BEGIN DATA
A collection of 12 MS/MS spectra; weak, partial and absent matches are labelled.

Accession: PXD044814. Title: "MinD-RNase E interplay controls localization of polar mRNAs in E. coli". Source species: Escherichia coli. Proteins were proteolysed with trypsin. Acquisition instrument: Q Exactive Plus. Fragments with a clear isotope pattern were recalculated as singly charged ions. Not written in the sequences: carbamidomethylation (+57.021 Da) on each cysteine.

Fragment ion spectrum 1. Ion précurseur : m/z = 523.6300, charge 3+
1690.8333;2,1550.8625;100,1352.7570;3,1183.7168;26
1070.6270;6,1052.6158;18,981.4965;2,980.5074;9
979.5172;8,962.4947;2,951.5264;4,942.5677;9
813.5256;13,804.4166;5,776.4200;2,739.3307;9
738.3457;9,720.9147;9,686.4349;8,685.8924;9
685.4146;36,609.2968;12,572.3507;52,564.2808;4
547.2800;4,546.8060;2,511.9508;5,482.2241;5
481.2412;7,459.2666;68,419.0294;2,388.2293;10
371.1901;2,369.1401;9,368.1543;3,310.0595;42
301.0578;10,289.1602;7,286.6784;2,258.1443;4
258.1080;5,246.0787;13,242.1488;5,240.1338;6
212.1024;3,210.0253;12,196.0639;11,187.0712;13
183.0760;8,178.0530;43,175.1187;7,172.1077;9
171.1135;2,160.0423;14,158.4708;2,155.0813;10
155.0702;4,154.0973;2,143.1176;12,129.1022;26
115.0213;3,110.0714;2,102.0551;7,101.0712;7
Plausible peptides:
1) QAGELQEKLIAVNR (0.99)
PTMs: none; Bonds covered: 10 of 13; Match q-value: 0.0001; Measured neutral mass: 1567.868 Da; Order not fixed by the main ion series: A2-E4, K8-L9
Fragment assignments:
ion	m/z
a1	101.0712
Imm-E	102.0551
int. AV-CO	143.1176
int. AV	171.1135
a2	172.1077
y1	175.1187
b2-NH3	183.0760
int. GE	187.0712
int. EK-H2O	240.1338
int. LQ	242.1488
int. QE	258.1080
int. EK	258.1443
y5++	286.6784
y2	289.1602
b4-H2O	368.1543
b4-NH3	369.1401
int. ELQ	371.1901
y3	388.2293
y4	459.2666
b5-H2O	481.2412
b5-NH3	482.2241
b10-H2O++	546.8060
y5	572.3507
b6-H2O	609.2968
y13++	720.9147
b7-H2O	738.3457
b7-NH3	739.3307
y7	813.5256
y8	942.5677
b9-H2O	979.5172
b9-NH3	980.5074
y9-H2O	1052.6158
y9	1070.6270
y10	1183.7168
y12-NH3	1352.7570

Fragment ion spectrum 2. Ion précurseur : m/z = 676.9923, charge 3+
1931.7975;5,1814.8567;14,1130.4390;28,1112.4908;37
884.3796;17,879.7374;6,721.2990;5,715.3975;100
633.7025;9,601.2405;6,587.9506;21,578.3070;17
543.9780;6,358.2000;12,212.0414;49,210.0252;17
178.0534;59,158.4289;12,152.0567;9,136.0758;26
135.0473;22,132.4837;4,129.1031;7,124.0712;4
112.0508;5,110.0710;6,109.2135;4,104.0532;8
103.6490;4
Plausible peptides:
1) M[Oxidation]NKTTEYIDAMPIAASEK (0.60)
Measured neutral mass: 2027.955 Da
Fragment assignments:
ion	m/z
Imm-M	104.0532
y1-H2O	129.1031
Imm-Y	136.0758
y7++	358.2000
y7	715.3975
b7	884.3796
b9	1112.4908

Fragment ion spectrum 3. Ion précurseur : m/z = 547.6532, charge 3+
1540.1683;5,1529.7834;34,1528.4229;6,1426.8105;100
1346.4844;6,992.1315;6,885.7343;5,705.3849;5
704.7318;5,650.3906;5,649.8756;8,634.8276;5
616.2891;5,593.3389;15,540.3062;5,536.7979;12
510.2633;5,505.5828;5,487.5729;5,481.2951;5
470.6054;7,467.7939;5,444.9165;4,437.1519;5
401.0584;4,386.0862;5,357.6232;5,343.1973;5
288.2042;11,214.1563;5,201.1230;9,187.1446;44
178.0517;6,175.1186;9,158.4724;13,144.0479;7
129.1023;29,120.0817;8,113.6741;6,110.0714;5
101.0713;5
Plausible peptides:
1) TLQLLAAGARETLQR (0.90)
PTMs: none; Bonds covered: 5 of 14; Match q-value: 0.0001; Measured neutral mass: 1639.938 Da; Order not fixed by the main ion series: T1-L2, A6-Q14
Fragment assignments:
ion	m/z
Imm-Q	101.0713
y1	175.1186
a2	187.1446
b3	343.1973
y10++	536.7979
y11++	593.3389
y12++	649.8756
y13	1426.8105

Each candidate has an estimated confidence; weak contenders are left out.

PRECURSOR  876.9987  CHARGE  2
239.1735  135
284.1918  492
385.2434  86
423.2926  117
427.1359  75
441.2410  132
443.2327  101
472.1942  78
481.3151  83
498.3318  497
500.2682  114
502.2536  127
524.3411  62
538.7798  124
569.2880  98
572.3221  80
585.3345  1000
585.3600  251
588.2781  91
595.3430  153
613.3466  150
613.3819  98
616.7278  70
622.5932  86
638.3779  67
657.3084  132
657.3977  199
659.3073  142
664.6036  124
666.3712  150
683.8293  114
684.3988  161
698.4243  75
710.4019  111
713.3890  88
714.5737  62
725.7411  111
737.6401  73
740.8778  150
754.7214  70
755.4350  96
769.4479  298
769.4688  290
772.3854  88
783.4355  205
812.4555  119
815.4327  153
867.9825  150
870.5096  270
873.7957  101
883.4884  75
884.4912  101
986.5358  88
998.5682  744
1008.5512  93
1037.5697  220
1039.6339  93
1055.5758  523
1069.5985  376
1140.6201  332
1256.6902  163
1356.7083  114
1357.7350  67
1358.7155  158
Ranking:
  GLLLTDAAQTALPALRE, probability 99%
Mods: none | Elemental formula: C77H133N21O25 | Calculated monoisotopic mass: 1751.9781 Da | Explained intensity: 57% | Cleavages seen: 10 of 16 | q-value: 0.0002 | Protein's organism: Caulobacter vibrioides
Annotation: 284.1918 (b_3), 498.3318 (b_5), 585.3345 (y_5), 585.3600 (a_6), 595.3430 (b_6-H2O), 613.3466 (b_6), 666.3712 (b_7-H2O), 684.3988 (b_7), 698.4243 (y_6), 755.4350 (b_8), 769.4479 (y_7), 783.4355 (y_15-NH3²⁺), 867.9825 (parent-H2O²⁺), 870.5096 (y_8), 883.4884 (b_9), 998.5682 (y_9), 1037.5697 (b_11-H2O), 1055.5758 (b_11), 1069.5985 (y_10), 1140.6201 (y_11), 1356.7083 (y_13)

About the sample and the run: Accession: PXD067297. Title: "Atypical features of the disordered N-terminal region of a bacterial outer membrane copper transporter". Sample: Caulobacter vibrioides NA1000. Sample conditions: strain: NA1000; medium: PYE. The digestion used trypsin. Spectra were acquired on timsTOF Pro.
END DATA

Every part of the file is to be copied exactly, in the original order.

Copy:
A collection of 12 MS/MS spectra; weak, partial and absent matches are labelled.

Accession: PXD044814. Title: "MinD-RNase E interplay controls localization of polar mRNAs in E. coli". Source species: Escherichia coli. Proteins were proteolysed with trypsin. Acquisition instrument: Q Exactive Plus. Fragments with a clear isotope pattern were recalculated as singly charged ions. Not written in the sequences: carbamidomethylation (+57.021 Da) on each cysteine.

Fragment ion spectrum 1. Ion précurseur : m/z = 523.6300, charge 3+
1690.8333;2,1550.8625;100,1352.7570;3,1183.7168;26
1070.6270;6,1052.6158;18,981.4965;2,980.5074;9
979.5172;8,962.4947;2,951.5264;4,942.5677;9
813.5256;13,804.4166;5,776.4200;2,739.3307;9
738.3457;9,720.9147;9,686.4349;8,685.8924;9
685.4146;36,609.2968;12,572.3507;52,564.2808;4
547.2800;4,546.8060;2,511.9508;5,482.2241;5
481.2412;7,459.2666;68,419.0294;2,388.2293;10
371.1901;2,369.1401;9,368.1543;3,310.0595;42
301.0578;10,289.1602;7,286.6784;2,258.1443;4
258.1080;5,246.0787;13,242.1488;5,240.1338;6
212.1024;3,210.0253;12,196.0639;11,187.0712;13
183.0760;8,178.0530;43,175.1187;7,172.1077;9
171.1135;2,160.0423;14,158.4708;2,155.0813;10
155.0702;4,154.0973;2,143.1176;12,129.1022;26
115.0213;3,110.0714;2,102.0551;7,101.0712;7
Plausible peptides:
1) QAGELQEKLIAVNR (0.99)
PTMs: none; Bonds covered: 10 of 13; Match q-value: 0.0001; Measured neutral mass: 1567.868 Da; Order not fixed by the main ion series: A2-E4, K8-L9
Fragment assignments:
ion	m/z
a1	101.0712
Imm-E	102.0551
int. AV-CO	143.1176
int. AV	171.1135
a2	172.1077
y1	175.1187
b2-NH3	183.0760
int. GE	187.0712
int. EK-H2O	240.1338
int. LQ	242.1488
int. QE	258.1080
int. EK	258.1443
y5++	286.6784
y2	289.1602
b4-H2O	368.1543
b4-NH3	369.1401
int. ELQ	371.1901
y3	388.2293
y4	459.2666
b5-H2O	481.2412
b5-NH3	482.2241
b10-H2O++	546.8060
y5	572.3507
b6-H2O	609.2968
y13++	720.9147
b7-H2O	738.3457
b7-NH3	739.3307
y7	813.5256
y8	942.5677
b9-H2O	979.5172
b9-NH3	980.5074
y9-H2O	1052.6158
y9	1070.6270
y10	1183.7168
y12-NH3	1352.7570

Fragment ion spectrum 2. Ion précurseur : m/z = 676.9923, charge 3+
1931.7975;5,1814.8567;14,1130.4390;28,1112.4908;37
884.3796;17,879.7374;6,721.2990;5,715.3975;100
633.7025;9,601.2405;6,587.9506;21,578.3070;17
543.9780;6,358.2000;12,212.0414;49,210.0252;17
178.0534;59,158.4289;12,152.0567;9,136.0758;26
135.0473;22,132.4837;4,129.1031;7,124.0712;4
112.0508;5,110.0710;6,109.2135;4,104.0532;8
103.6490;4
Plausible peptides:
1) M[Oxidation]NKTTEYIDAMPIAASEK (0.60)
Measured neutral mass: 2027.955 Da
Fragment assignments:
ion	m/z
Imm-M	104.0532
y1-H2O	129.1031
Imm-Y	136.0758
y7++	358.2000
y7	715.3975
b7	884.3796
b9	1112.4908

Fragment ion spectrum 3. Ion précurseur : m/z = 547.6532, charge 3+
1540.1683;5,1529.7834;34,1528.4229;6,1426.8105;100
1346.4844;6,992.1315;6,885.7343;5,705.3849;5
704.7318;5,650.3906;5,649.8756;8,634.8276;5
616.2891;5,593.3389;15,540.3062;5,536.7979;12
510.2633;5,505.5828;5,487.5729;5,481.2951;5
470.6054;7,467.7939;5,444.9165;4,437.1519;5
401.0584;4,386.0862;5,357.6232;5,343.1973;5
288.2042;11,214.1563;5,201.1230;9,187.1446;44
178.0517;6,175.1186;9,158.4724;13,144.0479;7
129.1023;29,120.0817;8,113.6741;6,110.0714;5
101.0713;5
Plausible peptides:
1) TLQLLAAGARETLQR (0.90)
PTMs: none; Bonds covered: 5 of 14; Match q-value: 0.0001; Measured neutral mass: 1639.938 Da; Order not fixed by the main ion series: T1-L2, A6-Q14
Fragment assignments:
ion	m/z
Imm-Q	101.0713
y1	175.1186
a2	187.1446
b3	343.1973
y10++	536.7979
y11++	593.3389
y12++	649.8756
y13	1426.8105

Each candidate has an estimated confidence; weak contenders are left out.

PRECURSOR  876.9987  CHARGE  2
239.1735  135
284.1918  492
385.2434  86
423.2926  117
427.1359  75
441.2410  132
443.2327  101
472.1942  78
481.3151  83
498.3318  497
500.2682  114
502.2536  127
524.3411  62
538.7798  124
569.2880  98
572.3221  80
585.3345  1000
585.3600  251
588.2781  91
595.3430  153
613.3466  150
613.3819  98
616.7278  70
622.5932  86
638.3779  67
657.3084  132
657.3977  199
659.3073  142
664.6036  124
666.3712  150
683.8293  114
684.3988  161
698.4243  75
710.4019  111
713.3890  88
714.5737  62
725.7411  111
737.6401  73
740.8778  150
754.7214  70
755.4350  96
769.4479  298
769.4688  290
772.3854  88
783.4355  205
812.4555  119
815.4327  153
867.9825  150
870.5096  270
873.7957  101
883.4884  75
884.4912  101
986.5358  88
998.5682  744
1008.5512  93
1037.5697  220
1039.6339  93
1055.5758  523
1069.5985  376
1140.6201  332
1256.6902  163
1356.7083  114
1357.7350  67
1358.7155  158
Ranking:
  GLLLTDAAQTALPALRE, probability 99%
Mods: none | Elemental formula: C77H133N21O25 | Calculated monoisotopic mass: 1751.9781 Da | Explained intensity: 57% | Cleavages seen: 10 of 16 | q-value: 0.0002 | Protein's organism: Caulobacter vibrioides
Annotation: 284.1918 (b_3), 498.3318 (b_5), 585.3345 (y_5), 585.3600 (a_6), 595.3430 (b_6-H2O), 613.3466 (b_6), 666.3712 (b_7-H2O), 684.3988 (b_7), 698.4243 (y_6), 755.4350 (b_8), 769.4479 (y_7), 783.4355 (y_15-NH3²⁺), 867.9825 (parent-H2O²⁺), 870.5096 (y_8), 883.4884 (b_9), 998.5682 (y_9), 1037.5697 (b_11-H2O), 1055.5758 (b_11), 1069.5985 (y_10), 1140.6201 (y_11), 1356.7083 (y_13)

About the sample and the run: Accession: PXD067297. Title: "Atypical features of the disordered N-terminal region of a bacterial outer membrane copper transporter". Sample: Caulobacter vibrioides NA1000. Sample conditions: strain: NA1000; medium: PYE. The digestion used trypsin. Spectra were acquired on timsTOF Pro.